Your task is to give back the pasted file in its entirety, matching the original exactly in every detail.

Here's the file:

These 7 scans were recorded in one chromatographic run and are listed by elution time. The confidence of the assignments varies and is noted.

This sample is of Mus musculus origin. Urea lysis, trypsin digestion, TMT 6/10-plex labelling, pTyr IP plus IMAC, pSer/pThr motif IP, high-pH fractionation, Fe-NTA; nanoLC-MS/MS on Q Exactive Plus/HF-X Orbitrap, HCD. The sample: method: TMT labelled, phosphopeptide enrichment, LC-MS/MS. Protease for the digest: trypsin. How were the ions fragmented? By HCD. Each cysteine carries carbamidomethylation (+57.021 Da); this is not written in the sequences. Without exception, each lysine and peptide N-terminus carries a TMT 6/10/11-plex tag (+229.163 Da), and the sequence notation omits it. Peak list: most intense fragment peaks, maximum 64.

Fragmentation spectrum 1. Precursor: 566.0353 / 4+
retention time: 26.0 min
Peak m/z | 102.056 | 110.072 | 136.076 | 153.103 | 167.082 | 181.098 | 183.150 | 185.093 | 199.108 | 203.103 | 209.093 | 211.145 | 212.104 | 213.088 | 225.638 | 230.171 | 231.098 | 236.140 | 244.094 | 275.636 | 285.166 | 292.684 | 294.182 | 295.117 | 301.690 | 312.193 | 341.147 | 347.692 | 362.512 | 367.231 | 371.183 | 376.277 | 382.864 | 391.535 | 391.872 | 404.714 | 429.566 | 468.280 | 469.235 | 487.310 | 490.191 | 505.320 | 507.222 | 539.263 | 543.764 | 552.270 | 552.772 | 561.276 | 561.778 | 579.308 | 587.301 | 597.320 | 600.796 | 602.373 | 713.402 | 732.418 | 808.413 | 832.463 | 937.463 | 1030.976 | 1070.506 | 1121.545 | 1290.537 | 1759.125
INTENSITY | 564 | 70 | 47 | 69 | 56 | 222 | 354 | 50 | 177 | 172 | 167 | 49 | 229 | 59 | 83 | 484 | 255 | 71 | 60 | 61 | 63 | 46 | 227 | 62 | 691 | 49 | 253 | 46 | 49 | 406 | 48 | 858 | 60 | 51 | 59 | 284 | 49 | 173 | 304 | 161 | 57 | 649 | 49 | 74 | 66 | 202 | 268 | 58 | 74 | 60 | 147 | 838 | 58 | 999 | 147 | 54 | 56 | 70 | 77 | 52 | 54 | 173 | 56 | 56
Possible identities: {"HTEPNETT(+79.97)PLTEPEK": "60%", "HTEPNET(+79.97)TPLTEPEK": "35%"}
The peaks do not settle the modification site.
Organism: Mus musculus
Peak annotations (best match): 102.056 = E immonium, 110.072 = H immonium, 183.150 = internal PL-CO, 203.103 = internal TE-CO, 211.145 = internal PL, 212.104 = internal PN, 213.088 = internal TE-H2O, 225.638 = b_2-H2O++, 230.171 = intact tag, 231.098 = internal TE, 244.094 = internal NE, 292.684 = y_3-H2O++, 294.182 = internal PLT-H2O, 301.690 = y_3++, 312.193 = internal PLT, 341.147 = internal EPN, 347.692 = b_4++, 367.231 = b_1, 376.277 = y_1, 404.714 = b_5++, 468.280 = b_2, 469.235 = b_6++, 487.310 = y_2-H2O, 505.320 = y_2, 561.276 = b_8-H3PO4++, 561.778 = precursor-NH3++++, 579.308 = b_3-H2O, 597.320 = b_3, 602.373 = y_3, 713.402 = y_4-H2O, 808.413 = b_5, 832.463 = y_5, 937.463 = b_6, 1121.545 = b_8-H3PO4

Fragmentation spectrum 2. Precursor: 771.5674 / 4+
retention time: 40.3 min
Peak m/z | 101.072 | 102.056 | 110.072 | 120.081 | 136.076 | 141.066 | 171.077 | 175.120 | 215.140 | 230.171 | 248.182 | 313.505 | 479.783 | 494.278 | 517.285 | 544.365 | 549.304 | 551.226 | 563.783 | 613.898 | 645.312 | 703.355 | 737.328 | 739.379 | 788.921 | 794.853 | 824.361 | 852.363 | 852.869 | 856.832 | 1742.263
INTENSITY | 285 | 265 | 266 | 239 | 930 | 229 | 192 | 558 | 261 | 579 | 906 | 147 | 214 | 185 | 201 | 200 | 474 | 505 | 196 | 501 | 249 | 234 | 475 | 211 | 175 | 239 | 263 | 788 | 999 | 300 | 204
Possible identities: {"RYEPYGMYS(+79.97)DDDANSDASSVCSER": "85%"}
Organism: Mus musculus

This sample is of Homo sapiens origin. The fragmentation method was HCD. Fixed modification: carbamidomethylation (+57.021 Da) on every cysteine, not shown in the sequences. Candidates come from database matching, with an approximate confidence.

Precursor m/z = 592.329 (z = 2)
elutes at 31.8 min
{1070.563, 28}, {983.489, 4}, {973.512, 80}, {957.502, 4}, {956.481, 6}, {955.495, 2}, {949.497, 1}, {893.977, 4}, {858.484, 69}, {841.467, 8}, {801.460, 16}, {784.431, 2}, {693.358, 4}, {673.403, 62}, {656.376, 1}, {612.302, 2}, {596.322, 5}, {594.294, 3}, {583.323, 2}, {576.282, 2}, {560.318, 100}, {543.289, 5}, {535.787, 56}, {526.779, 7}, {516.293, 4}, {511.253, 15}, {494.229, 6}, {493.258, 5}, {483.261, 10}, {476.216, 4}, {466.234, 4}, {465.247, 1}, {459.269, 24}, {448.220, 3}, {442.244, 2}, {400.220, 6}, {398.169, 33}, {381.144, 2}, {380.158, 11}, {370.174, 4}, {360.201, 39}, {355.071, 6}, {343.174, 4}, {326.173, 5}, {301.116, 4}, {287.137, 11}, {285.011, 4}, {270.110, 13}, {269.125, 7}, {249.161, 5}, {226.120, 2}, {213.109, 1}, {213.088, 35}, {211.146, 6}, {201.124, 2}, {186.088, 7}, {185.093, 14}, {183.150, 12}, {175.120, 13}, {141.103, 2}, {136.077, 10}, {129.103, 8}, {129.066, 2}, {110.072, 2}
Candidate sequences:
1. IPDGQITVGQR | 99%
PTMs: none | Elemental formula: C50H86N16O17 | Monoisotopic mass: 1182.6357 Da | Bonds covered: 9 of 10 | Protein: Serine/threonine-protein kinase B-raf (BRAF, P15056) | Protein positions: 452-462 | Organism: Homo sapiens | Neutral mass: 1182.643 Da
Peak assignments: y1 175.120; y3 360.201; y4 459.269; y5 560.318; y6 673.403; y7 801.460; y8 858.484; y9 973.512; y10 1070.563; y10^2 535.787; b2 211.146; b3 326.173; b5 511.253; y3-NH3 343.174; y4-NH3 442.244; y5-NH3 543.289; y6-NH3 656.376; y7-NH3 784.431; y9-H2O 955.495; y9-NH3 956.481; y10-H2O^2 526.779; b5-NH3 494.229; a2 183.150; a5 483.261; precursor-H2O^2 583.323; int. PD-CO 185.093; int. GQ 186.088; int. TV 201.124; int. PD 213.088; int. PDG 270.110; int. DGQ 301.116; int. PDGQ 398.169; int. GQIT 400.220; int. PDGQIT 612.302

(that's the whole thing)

These 7 scans were recorded in one chromatographic run and are listed by elution time. The confidence of the assignments varies and is noted.

This sample is of Mus musculus origin. Urea lysis, trypsin digestion, TMT 6/10-plex labelling, pTyr IP plus IMAC, pSer/pThr motif IP, high-pH fractionation, Fe-NTA; nanoLC-MS/MS on Q Exactive Plus/HF-X Orbitrap, HCD. The sample: method: TMT labelled, phosphopeptide enrichment, LC-MS/MS. Protease for the digest: trypsin. How were the ions fragmented? By HCD. Each cysteine carries carbamidomethylation (+57.021 Da); this is not written in the sequences. Without exception, each lysine and peptide N-terminus carries a TMT 6/10/11-plex tag (+229.163 Da), and the sequence notation omits it. Peak list: most intense fragment peaks, maximum 64.

Fragmentation spectrum 1. Precursor: 566.0353 / 4+
retention time: 26.0 min
Peak m/z | 102.056 | 110.072 | 136.076 | 153.103 | 167.082 | 181.098 | 183.150 | 185.093 | 199.108 | 203.103 | 209.093 | 211.145 | 212.104 | 213.088 | 225.638 | 230.171 | 231.098 | 236.140 | 244.094 | 275.636 | 285.166 | 292.684 | 294.182 | 295.117 | 301.690 | 312.193 | 341.147 | 347.692 | 362.512 | 367.231 | 371.183 | 376.277 | 382.864 | 391.535 | 391.872 | 404.714 | 429.566 | 468.280 | 469.235 | 487.310 | 490.191 | 505.320 | 507.222 | 539.263 | 543.764 | 552.270 | 552.772 | 561.276 | 561.778 | 579.308 | 587.301 | 597.320 | 600.796 | 602.373 | 713.402 | 732.418 | 808.413 | 832.463 | 937.463 | 1030.976 | 1070.506 | 1121.545 | 1290.537 | 1759.125
INTENSITY | 564 | 70 | 47 | 69 | 56 | 222 | 354 | 50 | 177 | 172 | 167 | 49 | 229 | 59 | 83 | 484 | 255 | 71 | 60 | 61 | 63 | 46 | 227 | 62 | 691 | 49 | 253 | 46 | 49 | 406 | 48 | 858 | 60 | 51 | 59 | 284 | 49 | 173 | 304 | 161 | 57 | 649 | 49 | 74 | 66 | 202 | 268 | 58 | 74 | 60 | 147 | 838 | 58 | 999 | 147 | 54 | 56 | 70 | 77 | 52 | 54 | 173 | 56 | 56
Possible identities: {"HTEPNETT(+79.97)PLTEPEK": "60%", "HTEPNET(+79.97)TPLTEPEK": "35%"}
The peaks do not settle the modification site.
Organism: Mus musculus
Peak annotations (best match): 102.056 = E immonium, 110.072 = H immonium, 183.150 = internal PL-CO, 203.103 = internal TE-CO, 211.145 = internal PL, 212.104 = internal PN, 213.088 = internal TE-H2O, 225.638 = b_2-H2O++, 230.171 = intact tag, 231.098 = internal TE, 244.094 = internal NE, 292.684 = y_3-H2O++, 294.182 = internal PLT-H2O, 301.690 = y_3++, 312.193 = internal PLT, 341.147 = internal EPN, 347.692 = b_4++, 367.231 = b_1, 376.277 = y_1, 404.714 = b_5++, 468.280 = b_2, 469.235 = b_6++, 487.310 = y_2-H2O, 505.320 = y_2, 561.276 = b_8-H3PO4++, 561.778 = precursor-NH3++++, 579.308 = b_3-H2O, 597.320 = b_3, 602.373 = y_3, 713.402 = y_4-H2O, 808.413 = b_5, 832.463 = y_5, 937.463 = b_6, 1121.545 = b_8-H3PO4

Fragmentation spectrum 2. Precursor: 771.5674 / 4+
retention time: 40.3 min
Peak m/z | 101.072 | 102.056 | 110.072 | 120.081 | 136.076 | 141.066 | 171.077 | 175.120 | 215.140 | 230.171 | 248.182 | 313.505 | 479.783 | 494.278 | 517.285 | 544.365 | 549.304 | 551.226 | 563.783 | 613.898 | 645.312 | 703.355 | 737.328 | 739.379 | 788.921 | 794.853 | 824.361 | 852.363 | 852.869 | 856.832 | 1742.263
INTENSITY | 285 | 265 | 266 | 239 | 930 | 229 | 192 | 558 | 261 | 579 | 906 | 147 | 214 | 185 | 201 | 200 | 474 | 505 | 196 | 501 | 249 | 234 | 475 | 211 | 175 | 239 | 263 | 788 | 999 | 300 | 204
Possible identities: {"RYEPYGMYS(+79.97)DDDANSDASSVCSER": "85%"}
Organism: Mus musculus

This sample is of Homo sapiens origin. The fragmentation method was HCD. Fixed modification: carbamidomethylation (+57.021 Da) on every cysteine, not shown in the sequences. Candidates come from database matching, with an approximate confidence.

Precursor m/z = 592.329 (z = 2)
elutes at 31.8 min
{1070.563, 28}, {983.489, 4}, {973.512, 80}, {957.502, 4}, {956.481, 6}, {955.495, 2}, {949.497, 1}, {893.977, 4}, {858.484, 69}, {841.467, 8}, {801.460, 16}, {784.431, 2}, {693.358, 4}, {673.403, 62}, {656.376, 1}, {612.302, 2}, {596.322, 5}, {594.294, 3}, {583.323, 2}, {576.282, 2}, {560.318, 100}, {543.289, 5}, {535.787, 56}, {526.779, 7}, {516.293, 4}, {511.253, 15}, {494.229, 6}, {493.258, 5}, {483.261, 10}, {476.216, 4}, {466.234, 4}, {465.247, 1}, {459.269, 24}, {448.220, 3}, {442.244, 2}, {400.220, 6}, {398.169, 33}, {381.144, 2}, {380.158, 11}, {370.174, 4}, {360.201, 39}, {355.071, 6}, {343.174, 4}, {326.173, 5}, {301.116, 4}, {287.137, 11}, {285.011, 4}, {270.110, 13}, {269.125, 7}, {249.161, 5}, {226.120, 2}, {213.109, 1}, {213.088, 35}, {211.146, 6}, {201.124, 2}, {186.088, 7}, {185.093, 14}, {183.150, 12}, {175.120, 13}, {141.103, 2}, {136.077, 10}, {129.103, 8}, {129.066, 2}, {110.072, 2}
Candidate sequences:
1. IPDGQITVGQR | 99%
PTMs: none | Elemental formula: C50H86N16O17 | Monoisotopic mass: 1182.6357 Da | Bonds covered: 9 of 10 | Protein: Serine/threonine-protein kinase B-raf (BRAF, P15056) | Protein positions: 452-462 | Organism: Homo sapiens | Neutral mass: 1182.643 Da
Peak assignments: y1 175.120; y3 360.201; y4 459.269; y5 560.318; y6 673.403; y7 801.460; y8 858.484; y9 973.512; y10 1070.563; y10^2 535.787; b2 211.146; b3 326.173; b5 511.253; y3-NH3 343.174; y4-NH3 442.244; y5-NH3 543.289; y6-NH3 656.376; y7-NH3 784.431; y9-H2O 955.495; y9-NH3 956.481; y10-H2O^2 526.779; b5-NH3 494.229; a2 183.150; a5 483.261; precursor-H2O^2 583.323; int. PD-CO 185.093; int. GQ 186.088; int. TV 201.124; int. PD 213.088; int. PDG 270.110; int. DGQ 301.116; int. PDGQ 398.169; int. GQIT 400.220; int. PDGQIT 612.302